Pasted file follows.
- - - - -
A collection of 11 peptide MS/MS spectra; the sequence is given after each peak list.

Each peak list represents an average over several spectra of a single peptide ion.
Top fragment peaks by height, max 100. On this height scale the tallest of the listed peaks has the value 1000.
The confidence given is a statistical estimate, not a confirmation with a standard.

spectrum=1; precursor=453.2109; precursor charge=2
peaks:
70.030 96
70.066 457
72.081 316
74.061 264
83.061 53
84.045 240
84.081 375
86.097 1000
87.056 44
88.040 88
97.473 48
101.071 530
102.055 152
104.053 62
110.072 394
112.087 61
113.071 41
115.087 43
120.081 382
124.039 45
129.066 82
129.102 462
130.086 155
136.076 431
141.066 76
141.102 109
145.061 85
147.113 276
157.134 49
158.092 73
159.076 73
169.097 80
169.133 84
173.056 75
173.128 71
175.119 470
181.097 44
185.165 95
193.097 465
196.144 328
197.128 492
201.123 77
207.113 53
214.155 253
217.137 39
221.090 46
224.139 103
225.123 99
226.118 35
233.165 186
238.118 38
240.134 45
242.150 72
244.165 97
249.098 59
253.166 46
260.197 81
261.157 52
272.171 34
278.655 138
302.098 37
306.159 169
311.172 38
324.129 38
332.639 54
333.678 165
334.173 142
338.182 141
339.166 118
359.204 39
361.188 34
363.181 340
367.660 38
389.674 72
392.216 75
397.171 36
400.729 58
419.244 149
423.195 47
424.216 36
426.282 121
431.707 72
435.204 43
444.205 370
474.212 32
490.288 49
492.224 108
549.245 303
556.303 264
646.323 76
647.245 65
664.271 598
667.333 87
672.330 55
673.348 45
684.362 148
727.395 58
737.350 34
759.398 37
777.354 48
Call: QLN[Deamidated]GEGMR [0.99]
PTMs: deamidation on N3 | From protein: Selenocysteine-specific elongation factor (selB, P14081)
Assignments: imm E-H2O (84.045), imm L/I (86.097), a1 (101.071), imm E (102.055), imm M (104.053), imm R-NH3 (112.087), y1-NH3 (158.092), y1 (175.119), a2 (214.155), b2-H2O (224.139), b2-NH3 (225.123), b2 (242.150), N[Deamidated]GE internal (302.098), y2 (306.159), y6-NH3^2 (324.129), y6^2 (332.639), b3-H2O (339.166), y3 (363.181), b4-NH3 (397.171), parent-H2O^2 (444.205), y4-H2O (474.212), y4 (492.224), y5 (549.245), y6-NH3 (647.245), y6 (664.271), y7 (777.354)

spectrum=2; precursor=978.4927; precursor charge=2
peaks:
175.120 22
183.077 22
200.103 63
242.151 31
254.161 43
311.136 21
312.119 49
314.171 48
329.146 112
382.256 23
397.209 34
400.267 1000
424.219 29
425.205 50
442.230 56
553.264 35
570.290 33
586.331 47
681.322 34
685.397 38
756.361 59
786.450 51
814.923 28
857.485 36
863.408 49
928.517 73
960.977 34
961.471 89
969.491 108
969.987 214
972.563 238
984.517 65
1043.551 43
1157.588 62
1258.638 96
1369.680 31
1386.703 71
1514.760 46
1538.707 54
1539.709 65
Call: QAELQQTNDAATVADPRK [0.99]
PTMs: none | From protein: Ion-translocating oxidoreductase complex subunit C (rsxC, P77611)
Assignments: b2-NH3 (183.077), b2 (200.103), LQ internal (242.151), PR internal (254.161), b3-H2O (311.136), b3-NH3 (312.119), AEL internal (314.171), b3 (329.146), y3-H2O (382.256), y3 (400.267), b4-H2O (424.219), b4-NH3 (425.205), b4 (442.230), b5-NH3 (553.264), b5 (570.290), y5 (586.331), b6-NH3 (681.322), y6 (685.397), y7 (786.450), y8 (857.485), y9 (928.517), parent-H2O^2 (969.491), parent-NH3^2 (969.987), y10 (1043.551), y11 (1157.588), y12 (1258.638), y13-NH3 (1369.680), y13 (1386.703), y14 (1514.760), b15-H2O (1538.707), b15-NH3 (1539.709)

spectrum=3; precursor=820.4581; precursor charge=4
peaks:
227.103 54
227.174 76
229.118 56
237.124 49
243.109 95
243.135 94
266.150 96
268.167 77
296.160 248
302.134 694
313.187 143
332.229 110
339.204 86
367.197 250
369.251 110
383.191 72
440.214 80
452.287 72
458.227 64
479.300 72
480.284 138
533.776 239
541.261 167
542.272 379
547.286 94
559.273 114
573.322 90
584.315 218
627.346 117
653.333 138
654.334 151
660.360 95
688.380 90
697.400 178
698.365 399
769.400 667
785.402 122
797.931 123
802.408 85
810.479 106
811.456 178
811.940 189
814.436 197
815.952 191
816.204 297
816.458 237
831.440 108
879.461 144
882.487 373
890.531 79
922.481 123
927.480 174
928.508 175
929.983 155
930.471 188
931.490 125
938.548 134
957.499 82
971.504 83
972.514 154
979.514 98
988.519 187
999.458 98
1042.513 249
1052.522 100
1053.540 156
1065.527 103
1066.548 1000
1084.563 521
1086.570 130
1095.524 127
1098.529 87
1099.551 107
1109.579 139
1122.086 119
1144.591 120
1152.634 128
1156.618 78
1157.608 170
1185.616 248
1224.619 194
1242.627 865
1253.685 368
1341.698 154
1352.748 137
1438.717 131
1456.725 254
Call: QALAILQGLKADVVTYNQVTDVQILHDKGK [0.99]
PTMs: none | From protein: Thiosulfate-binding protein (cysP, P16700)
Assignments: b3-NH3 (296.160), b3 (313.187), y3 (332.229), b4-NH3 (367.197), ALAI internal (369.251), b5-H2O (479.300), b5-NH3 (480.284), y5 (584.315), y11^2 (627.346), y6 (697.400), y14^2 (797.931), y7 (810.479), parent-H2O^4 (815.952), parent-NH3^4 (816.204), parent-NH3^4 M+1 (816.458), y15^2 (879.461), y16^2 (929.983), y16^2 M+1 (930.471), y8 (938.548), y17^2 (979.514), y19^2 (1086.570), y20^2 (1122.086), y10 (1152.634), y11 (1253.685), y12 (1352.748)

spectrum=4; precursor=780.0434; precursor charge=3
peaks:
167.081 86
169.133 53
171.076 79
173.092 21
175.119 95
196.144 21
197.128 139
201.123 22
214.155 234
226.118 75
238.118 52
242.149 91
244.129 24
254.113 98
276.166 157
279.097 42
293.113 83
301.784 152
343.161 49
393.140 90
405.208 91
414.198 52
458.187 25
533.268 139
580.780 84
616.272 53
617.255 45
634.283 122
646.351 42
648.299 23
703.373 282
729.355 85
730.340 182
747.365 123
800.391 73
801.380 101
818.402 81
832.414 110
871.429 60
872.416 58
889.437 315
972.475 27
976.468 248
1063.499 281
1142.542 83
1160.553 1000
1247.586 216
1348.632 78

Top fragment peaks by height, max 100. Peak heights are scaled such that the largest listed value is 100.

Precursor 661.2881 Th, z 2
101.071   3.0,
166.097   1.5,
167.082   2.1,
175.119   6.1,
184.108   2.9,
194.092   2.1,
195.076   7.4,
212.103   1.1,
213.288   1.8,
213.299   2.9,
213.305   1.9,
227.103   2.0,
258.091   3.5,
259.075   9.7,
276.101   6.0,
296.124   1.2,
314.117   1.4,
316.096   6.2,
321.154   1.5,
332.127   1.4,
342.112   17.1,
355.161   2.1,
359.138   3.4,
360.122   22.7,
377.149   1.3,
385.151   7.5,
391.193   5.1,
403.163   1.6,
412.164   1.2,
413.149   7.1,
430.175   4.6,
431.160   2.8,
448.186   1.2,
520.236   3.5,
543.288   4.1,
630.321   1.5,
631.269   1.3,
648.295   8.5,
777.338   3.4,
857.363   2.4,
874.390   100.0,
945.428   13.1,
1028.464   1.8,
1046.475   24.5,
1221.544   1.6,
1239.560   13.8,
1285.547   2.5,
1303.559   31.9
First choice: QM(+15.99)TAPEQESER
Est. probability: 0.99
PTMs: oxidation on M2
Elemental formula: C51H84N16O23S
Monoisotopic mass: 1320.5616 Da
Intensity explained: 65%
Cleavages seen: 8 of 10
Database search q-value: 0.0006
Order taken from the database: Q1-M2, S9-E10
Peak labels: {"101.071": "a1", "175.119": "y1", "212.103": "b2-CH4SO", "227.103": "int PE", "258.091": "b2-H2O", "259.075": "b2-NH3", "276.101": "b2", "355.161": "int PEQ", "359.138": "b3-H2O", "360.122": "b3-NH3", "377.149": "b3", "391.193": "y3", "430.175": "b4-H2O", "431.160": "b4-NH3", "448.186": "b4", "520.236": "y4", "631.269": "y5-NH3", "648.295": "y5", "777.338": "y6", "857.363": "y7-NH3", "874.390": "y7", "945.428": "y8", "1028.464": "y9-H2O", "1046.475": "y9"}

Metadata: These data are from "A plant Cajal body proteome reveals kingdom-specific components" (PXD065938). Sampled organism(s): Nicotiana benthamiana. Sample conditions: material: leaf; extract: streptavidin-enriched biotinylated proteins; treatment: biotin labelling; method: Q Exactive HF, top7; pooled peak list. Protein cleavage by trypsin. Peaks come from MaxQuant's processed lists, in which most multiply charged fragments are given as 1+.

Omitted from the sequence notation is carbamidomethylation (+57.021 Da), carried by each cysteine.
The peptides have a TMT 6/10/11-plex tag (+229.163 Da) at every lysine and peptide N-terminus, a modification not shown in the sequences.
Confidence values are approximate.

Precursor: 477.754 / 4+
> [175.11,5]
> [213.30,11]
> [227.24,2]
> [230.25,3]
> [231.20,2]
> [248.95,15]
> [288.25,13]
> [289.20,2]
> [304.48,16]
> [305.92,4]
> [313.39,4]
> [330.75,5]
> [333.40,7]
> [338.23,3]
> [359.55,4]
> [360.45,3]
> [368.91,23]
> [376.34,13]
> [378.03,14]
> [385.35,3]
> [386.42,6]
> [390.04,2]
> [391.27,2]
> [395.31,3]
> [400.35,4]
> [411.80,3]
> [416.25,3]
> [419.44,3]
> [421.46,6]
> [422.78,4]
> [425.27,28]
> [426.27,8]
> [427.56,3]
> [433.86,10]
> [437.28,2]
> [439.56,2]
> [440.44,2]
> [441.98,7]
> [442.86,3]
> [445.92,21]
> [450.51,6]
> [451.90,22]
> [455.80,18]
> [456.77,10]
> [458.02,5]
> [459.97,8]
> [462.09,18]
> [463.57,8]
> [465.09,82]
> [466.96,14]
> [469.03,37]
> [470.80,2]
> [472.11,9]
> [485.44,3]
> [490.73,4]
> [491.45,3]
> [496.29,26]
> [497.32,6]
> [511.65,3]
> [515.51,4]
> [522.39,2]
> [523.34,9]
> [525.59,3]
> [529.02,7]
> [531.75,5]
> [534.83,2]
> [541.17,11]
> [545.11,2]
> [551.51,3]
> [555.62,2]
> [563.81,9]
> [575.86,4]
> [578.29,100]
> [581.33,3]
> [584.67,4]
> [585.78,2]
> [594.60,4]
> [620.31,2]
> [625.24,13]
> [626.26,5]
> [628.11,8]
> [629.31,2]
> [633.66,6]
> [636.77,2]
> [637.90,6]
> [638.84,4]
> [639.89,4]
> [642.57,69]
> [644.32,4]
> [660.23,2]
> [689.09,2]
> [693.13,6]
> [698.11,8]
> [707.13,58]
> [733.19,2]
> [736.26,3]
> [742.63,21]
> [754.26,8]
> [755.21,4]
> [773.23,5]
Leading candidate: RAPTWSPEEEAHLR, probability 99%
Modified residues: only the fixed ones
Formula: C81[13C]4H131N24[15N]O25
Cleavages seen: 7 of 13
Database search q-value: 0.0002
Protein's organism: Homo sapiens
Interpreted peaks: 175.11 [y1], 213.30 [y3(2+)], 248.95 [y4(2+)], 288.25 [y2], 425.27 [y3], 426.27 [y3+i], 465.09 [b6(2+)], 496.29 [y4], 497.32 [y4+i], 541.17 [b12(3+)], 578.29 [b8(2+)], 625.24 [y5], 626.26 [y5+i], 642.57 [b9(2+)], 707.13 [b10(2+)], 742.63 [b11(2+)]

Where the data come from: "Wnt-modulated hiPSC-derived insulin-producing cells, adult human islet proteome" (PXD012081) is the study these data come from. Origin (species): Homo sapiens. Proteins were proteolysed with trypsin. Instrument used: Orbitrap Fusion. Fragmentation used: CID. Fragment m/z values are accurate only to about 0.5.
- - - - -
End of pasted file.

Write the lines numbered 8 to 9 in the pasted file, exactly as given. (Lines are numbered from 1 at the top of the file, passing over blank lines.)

70.066 457
72.081 316